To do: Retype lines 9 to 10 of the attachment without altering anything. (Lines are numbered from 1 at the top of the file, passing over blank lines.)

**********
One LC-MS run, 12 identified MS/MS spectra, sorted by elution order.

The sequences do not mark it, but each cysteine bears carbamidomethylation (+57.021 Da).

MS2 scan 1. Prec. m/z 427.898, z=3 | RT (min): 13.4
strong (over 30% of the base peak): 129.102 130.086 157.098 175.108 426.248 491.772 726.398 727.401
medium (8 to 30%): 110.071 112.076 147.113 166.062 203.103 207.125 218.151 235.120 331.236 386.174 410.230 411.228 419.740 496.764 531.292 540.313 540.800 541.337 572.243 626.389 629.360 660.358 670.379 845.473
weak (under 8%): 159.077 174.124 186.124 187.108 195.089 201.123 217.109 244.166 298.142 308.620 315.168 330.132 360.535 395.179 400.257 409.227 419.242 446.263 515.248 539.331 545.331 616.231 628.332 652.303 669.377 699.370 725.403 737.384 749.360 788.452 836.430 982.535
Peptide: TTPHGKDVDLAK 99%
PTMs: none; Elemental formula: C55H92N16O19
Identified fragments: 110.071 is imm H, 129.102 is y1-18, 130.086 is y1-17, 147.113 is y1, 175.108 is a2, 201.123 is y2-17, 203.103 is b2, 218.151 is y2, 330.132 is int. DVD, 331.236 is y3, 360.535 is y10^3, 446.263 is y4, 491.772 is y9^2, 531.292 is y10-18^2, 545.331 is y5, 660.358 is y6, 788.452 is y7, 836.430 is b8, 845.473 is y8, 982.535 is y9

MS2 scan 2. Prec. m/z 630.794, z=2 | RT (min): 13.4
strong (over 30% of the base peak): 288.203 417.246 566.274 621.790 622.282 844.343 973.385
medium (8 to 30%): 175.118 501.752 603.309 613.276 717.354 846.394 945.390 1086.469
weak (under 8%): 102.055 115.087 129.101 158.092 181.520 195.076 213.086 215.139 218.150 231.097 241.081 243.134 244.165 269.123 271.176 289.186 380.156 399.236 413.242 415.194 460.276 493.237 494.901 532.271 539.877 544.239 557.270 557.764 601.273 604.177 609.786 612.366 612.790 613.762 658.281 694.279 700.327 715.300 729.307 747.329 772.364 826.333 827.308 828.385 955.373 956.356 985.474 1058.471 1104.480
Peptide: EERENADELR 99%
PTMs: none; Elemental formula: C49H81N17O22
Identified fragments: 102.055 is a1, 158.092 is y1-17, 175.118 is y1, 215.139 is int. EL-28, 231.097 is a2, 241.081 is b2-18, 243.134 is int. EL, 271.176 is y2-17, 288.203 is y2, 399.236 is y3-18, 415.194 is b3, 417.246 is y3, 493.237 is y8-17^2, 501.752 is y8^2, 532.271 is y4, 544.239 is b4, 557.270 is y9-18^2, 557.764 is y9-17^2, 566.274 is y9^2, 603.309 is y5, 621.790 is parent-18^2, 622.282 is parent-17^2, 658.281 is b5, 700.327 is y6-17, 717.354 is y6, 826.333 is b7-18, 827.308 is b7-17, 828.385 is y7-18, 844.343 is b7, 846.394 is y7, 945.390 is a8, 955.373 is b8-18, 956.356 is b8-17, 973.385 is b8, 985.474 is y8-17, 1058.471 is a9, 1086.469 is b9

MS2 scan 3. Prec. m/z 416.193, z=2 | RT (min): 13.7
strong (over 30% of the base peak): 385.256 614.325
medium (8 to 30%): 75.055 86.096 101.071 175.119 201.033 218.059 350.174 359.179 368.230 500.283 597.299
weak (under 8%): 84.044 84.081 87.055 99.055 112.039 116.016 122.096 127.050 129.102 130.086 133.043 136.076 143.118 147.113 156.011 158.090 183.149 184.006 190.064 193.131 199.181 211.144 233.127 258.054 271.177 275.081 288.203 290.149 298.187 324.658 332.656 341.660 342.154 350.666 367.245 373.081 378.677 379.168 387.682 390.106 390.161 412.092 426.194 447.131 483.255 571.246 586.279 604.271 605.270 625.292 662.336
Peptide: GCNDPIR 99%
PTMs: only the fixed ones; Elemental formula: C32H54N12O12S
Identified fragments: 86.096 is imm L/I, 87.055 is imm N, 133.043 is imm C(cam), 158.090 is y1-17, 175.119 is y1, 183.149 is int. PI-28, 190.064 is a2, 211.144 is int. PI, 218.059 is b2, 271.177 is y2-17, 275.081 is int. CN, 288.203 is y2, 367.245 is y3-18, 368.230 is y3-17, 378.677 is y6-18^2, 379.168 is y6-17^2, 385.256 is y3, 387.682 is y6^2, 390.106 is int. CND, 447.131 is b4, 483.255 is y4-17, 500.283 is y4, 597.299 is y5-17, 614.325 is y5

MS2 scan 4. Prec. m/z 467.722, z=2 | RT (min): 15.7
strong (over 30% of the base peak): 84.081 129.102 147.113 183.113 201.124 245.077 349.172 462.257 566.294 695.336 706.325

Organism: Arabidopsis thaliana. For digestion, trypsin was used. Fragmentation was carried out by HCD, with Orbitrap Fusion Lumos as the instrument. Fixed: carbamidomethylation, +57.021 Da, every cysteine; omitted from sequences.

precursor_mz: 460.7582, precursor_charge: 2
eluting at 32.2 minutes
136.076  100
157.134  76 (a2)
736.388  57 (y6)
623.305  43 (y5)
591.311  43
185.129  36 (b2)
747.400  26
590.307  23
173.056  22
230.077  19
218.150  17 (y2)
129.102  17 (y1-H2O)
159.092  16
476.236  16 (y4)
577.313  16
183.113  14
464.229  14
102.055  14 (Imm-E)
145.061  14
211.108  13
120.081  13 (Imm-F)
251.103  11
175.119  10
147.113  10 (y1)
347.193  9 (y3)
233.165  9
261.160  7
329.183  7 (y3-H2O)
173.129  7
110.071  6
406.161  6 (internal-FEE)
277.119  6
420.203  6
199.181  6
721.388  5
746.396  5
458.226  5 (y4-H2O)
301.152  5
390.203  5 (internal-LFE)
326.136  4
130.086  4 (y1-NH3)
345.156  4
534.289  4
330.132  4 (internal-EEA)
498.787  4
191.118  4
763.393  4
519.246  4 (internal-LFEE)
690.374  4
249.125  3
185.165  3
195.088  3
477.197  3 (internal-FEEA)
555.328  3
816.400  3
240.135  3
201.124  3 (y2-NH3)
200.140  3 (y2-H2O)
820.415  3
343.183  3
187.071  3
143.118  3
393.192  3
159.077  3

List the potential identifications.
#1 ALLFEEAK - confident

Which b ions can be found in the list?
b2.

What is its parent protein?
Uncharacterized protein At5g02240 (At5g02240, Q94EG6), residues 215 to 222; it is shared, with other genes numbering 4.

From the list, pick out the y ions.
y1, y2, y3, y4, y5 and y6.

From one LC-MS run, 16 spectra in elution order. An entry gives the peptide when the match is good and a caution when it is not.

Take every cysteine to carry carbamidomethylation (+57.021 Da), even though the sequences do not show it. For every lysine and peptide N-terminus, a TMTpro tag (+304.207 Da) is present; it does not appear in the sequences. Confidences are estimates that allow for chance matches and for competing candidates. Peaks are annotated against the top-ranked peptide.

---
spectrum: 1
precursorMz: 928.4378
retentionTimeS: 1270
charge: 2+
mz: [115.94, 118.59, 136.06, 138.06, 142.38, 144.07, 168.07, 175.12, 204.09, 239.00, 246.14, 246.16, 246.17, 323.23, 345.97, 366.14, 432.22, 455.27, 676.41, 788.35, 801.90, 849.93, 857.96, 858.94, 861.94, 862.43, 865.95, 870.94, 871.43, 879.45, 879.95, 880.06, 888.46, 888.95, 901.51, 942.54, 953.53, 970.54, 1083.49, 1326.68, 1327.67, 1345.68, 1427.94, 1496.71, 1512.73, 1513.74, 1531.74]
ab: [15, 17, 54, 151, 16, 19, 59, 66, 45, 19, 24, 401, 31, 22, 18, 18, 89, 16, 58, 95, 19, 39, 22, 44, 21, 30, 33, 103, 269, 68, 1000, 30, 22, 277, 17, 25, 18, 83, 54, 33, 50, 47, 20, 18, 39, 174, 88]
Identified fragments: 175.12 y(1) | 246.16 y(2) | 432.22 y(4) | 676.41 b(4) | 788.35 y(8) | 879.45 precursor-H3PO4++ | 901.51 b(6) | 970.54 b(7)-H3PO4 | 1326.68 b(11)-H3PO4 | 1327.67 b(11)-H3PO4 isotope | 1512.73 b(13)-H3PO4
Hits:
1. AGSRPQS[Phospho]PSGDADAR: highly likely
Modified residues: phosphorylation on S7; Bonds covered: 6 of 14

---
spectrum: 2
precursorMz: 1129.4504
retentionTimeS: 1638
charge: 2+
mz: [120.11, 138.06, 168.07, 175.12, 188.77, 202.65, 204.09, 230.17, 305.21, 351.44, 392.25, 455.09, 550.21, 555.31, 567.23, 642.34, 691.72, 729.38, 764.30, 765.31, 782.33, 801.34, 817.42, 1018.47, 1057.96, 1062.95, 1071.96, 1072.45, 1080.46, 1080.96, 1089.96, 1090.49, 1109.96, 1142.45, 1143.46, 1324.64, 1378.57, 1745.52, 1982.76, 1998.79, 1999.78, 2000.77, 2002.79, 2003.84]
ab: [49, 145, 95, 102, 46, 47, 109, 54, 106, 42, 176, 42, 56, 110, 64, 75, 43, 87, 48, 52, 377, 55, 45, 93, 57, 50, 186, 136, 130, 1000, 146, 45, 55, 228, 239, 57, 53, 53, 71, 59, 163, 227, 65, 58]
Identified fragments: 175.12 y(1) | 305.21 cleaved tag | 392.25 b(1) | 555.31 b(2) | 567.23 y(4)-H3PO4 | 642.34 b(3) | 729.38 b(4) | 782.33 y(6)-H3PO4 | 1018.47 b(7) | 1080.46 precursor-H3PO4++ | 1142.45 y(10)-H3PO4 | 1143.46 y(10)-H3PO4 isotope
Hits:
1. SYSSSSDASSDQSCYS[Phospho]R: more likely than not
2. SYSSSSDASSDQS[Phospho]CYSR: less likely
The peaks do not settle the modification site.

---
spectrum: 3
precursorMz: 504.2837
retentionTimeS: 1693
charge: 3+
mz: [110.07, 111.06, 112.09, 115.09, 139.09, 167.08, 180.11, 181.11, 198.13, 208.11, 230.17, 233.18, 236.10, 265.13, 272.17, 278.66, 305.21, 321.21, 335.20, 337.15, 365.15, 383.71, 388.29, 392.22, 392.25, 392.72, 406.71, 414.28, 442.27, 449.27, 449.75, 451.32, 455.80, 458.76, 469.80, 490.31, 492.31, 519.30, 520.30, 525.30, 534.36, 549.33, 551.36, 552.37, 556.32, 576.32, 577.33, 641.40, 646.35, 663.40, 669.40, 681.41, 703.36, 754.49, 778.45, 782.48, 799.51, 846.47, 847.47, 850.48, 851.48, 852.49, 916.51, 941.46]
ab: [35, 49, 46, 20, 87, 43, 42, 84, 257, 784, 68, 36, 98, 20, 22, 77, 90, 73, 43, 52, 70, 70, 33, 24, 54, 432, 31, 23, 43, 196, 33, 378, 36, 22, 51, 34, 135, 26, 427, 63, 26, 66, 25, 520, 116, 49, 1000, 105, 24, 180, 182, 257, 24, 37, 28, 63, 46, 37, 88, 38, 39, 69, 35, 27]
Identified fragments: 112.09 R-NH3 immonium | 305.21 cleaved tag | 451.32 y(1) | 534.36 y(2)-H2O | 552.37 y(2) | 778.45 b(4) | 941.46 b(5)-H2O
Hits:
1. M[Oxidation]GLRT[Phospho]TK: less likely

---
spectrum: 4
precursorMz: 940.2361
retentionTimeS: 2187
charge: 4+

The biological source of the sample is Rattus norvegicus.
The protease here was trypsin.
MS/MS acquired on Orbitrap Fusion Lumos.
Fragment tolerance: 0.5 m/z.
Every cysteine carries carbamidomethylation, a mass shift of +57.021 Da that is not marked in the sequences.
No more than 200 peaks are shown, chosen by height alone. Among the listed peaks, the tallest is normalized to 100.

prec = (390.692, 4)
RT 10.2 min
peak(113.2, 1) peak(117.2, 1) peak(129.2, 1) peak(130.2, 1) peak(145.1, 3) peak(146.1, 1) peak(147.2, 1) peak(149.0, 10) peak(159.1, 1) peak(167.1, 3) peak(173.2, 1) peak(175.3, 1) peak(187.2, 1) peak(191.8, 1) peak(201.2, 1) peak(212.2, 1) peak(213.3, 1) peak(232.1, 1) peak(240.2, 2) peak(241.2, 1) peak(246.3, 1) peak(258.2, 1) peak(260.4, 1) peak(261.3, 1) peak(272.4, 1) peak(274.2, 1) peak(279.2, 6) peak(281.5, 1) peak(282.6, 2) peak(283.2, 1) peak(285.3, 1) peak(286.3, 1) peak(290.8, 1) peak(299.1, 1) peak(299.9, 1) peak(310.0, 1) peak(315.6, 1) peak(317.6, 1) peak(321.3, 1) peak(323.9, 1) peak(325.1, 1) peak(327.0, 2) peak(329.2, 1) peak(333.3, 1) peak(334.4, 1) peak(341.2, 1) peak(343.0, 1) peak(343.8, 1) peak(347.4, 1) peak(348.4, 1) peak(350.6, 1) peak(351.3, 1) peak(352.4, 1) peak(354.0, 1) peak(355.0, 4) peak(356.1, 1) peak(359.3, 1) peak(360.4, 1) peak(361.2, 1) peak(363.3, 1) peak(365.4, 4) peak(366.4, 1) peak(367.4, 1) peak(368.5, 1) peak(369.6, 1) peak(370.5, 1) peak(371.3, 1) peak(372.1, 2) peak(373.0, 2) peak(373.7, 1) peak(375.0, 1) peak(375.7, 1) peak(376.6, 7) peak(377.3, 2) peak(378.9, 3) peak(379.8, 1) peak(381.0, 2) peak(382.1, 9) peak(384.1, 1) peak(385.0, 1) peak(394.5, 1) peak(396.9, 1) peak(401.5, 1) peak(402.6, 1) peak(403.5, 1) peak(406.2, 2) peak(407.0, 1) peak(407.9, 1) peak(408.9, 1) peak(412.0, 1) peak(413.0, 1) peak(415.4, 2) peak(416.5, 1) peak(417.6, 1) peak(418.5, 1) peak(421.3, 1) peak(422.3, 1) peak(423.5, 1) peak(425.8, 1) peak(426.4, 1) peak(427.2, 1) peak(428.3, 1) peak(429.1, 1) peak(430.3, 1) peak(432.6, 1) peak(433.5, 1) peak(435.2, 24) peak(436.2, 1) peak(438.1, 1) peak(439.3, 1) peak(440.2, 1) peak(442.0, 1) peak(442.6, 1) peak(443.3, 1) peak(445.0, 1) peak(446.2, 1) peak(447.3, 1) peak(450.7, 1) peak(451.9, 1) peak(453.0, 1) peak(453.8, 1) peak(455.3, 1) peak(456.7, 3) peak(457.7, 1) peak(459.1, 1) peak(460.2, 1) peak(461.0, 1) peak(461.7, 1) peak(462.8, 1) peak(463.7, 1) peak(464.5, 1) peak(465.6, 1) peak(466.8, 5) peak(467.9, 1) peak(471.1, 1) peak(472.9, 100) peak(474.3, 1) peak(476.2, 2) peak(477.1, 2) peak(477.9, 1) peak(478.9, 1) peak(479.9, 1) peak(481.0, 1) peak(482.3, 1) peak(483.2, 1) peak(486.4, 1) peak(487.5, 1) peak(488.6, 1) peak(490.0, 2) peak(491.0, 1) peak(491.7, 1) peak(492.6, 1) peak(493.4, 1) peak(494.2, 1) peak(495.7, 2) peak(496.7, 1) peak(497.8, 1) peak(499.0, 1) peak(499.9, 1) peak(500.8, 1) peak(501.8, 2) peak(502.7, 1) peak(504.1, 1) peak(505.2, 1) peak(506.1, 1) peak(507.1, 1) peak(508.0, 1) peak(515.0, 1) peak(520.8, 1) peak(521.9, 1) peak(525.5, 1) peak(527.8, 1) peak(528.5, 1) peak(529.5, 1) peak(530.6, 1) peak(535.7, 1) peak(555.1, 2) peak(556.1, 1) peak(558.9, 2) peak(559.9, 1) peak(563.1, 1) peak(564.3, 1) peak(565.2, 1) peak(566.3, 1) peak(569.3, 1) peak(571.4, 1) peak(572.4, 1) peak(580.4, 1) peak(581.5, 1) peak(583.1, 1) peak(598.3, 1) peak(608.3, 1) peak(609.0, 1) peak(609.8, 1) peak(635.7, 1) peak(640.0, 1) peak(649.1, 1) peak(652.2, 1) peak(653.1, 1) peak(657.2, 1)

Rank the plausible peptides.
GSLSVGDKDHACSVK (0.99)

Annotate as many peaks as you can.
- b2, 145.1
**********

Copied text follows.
Identified fragments: 110.071 is imm H, 129.102 is y1-18, 130.086 is y1-17, 147.113 is y1, 175.108 is a2, 201.123 is y2-17, 203.103 is b2, 218.151 is y2, 330.132 is int. DVD, 331.236 is y3, 360.535 is y10^3, 446.263 is y4, 491.772 is y9^2, 531.292 is y10-18^2, 545.331 is y5, 660.358 is y6, 788.452 is y7, 836.430 is b8, 845.473 is y8, 982.535 is y9

MS2 scan 2. Prec. m/z 630.794, z=2 | RT (min): 13.4